One year after restaurants closed down due to the pandemic, there is optimism for the future

Posted at 5:01 PM, Mar 16, 2021
and last updated 2021-03-16 19:41:40-04

DENVER — For many restaurants, the last year was one filled with uncertainty.

"Every day seemed like a really long day for a long time, but ironically, looking back at it as I speak with you here, it seems like yesterday," said CEO of Culinary Creative & Tap & Burger Concepts, Juan Padro.

A little over a year ago, the entire industry shut down because of the coronavirus pandemic. Since then, it’s been a fight to stay afloat for Padro and his staff at Tap & Burger in Sloan’s Lake.

"We took kind of the approach of a humane approach of, let's just take care of one another and lift each other up. Anytime you go into a situation whether it is a pandemic or an earthquake or a hurricane, I do some disaster recovery work so, you want water, light, food and a roof over your folks head, and so our focus was just that," said Padro.

Although his business made it through, countless others did not. One of those was Biju’s Little Curry Shop.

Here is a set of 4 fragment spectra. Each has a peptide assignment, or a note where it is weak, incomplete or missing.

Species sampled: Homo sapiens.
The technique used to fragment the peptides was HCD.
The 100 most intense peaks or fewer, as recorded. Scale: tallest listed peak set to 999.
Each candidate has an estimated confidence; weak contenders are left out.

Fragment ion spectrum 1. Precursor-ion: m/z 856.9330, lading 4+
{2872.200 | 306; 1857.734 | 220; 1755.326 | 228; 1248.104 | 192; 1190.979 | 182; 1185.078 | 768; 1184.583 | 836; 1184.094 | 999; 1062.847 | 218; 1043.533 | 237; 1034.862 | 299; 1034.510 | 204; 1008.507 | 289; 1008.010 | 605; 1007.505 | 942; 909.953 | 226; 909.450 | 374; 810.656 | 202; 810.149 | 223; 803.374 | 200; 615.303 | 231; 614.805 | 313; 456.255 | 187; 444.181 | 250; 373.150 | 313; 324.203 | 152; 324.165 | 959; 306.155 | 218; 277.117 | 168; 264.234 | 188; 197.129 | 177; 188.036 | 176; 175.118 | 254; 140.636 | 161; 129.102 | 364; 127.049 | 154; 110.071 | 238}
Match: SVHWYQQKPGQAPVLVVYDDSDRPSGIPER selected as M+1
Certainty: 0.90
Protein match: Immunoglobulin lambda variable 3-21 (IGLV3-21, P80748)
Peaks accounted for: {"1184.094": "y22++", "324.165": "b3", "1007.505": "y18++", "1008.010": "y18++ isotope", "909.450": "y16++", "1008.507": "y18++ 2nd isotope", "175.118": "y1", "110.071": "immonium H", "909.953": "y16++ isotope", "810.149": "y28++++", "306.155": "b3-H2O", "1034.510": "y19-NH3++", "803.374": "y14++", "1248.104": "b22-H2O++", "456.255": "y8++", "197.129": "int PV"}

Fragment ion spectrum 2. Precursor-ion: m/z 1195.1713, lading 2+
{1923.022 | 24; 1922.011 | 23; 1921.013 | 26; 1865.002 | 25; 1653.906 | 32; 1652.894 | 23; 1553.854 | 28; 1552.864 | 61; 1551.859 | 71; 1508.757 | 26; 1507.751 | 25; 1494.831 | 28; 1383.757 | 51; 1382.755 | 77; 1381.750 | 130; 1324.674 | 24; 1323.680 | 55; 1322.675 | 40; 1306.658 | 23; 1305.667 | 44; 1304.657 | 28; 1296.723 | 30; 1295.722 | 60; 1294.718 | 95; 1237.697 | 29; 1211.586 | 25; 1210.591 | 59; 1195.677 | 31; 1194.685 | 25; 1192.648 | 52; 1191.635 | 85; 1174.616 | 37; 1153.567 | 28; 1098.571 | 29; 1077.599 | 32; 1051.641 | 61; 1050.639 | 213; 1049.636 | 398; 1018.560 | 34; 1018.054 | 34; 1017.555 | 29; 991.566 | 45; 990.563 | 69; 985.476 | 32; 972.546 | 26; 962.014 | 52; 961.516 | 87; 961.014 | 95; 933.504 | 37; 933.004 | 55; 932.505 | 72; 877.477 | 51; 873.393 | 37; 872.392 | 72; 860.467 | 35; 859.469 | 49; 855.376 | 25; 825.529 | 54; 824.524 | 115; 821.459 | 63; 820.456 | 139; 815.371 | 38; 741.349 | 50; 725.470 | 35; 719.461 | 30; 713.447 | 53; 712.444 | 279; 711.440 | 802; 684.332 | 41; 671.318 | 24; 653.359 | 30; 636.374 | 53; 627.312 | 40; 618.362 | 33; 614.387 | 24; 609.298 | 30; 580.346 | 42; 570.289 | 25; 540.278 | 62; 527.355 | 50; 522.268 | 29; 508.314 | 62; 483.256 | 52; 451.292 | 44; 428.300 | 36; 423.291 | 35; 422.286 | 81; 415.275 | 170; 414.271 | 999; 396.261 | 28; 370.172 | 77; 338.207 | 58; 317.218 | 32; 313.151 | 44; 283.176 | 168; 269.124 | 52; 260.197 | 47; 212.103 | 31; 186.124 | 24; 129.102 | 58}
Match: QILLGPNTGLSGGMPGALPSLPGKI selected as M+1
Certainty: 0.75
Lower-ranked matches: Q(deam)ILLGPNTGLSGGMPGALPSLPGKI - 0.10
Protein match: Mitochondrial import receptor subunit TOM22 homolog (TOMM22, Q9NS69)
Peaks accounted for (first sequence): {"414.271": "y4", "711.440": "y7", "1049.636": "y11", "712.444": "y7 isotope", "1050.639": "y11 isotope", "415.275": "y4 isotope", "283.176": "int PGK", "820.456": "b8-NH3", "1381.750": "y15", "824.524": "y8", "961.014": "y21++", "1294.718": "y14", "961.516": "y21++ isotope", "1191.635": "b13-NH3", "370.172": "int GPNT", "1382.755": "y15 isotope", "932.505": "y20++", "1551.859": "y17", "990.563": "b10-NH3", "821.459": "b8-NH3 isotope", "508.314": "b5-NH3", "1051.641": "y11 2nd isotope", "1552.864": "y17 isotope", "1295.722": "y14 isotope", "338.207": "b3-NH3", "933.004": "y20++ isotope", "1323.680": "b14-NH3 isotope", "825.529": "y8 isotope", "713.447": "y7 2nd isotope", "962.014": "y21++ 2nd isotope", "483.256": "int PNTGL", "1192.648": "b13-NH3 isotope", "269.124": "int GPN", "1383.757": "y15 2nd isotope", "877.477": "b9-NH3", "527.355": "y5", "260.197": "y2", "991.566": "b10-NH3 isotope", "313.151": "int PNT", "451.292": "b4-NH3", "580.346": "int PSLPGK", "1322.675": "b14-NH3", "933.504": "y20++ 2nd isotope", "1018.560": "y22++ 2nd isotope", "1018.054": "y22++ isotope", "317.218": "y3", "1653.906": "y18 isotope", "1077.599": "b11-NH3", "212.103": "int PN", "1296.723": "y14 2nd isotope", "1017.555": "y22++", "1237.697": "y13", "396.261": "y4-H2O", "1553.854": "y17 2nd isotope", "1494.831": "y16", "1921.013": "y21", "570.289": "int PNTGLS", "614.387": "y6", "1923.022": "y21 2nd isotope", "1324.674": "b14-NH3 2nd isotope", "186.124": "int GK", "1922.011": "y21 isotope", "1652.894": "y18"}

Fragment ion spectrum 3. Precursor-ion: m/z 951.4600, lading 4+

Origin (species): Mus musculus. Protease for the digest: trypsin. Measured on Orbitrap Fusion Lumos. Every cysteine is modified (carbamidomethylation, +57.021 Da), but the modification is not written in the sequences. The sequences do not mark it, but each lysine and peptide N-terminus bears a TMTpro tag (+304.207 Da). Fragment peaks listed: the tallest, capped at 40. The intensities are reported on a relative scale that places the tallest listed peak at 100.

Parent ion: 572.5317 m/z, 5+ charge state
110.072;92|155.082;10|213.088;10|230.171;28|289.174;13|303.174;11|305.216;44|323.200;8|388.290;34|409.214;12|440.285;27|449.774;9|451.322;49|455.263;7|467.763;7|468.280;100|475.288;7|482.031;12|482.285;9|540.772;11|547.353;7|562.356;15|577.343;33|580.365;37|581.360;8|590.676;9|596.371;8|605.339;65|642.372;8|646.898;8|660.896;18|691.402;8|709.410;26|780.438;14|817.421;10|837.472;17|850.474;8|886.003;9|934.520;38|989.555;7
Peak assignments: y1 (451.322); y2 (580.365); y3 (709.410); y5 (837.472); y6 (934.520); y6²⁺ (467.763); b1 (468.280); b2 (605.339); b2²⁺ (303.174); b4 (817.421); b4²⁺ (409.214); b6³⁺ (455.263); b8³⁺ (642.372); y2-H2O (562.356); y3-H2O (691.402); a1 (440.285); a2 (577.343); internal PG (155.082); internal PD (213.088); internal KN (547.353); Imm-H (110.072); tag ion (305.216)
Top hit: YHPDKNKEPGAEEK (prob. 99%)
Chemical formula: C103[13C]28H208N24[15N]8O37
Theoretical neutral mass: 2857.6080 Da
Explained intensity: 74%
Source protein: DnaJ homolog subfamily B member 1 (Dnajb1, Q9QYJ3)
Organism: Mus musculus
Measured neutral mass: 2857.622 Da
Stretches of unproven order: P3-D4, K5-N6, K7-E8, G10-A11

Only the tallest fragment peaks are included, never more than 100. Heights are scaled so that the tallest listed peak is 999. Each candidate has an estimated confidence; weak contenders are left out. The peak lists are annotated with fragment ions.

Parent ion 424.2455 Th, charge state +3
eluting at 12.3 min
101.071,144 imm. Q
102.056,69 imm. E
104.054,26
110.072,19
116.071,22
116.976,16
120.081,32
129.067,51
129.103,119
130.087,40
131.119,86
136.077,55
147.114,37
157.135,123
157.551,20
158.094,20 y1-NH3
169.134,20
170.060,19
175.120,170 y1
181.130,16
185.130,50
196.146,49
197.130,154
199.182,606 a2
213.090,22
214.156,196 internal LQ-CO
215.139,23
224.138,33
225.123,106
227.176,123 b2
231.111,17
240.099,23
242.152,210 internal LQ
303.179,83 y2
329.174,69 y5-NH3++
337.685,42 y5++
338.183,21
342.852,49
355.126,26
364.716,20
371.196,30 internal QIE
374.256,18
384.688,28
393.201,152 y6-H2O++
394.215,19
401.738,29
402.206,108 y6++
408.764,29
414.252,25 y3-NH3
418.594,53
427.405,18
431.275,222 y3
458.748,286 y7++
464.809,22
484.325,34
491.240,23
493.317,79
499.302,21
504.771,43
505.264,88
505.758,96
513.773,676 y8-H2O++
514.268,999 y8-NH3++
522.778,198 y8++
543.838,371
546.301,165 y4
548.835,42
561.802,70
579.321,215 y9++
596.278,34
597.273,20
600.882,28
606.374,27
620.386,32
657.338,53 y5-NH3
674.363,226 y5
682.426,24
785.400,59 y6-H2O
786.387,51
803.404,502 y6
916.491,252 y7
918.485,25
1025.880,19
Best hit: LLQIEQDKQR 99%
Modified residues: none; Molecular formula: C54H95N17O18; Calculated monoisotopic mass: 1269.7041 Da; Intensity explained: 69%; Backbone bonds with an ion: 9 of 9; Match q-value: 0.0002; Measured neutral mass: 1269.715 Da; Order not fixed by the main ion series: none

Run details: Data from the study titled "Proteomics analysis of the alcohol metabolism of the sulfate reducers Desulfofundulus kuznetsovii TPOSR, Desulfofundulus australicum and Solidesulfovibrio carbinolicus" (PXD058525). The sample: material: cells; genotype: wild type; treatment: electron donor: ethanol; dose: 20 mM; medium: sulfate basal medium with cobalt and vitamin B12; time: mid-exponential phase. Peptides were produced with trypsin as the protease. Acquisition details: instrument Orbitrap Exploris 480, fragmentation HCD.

Now, the former restaurant owner, Biju Thomas, is starting a new chapter. One more in tune with the current climate.

"There was a long period of, kind of just treading water to stay alive and then about six months ago, with a couple friends of mine, (we) started a virtual event company called Mixn-Match," said Thomas.

Mixn-Match puts Colorado chefs and mixologists in a virtual setting for people to enjoy an event or a fundraiser from their homes.

"The whole event lasts an hour online and we want the guests to walk away learning something new and in most cases, we’ll ship product to them ahead of time so they’ll have a fully ready box to-go of stuff they can cook along," said Thomas.

Whether it’s a new concept or a restaurant staying in business, the future is brighter now than it was just a few short months ago.

"Twenty-five percent of unemployment in America is tied to hospitality, which is an outstanding number, and so we’ve got to get these kids back to work so they can take care of our families and their loved ones," said Padro.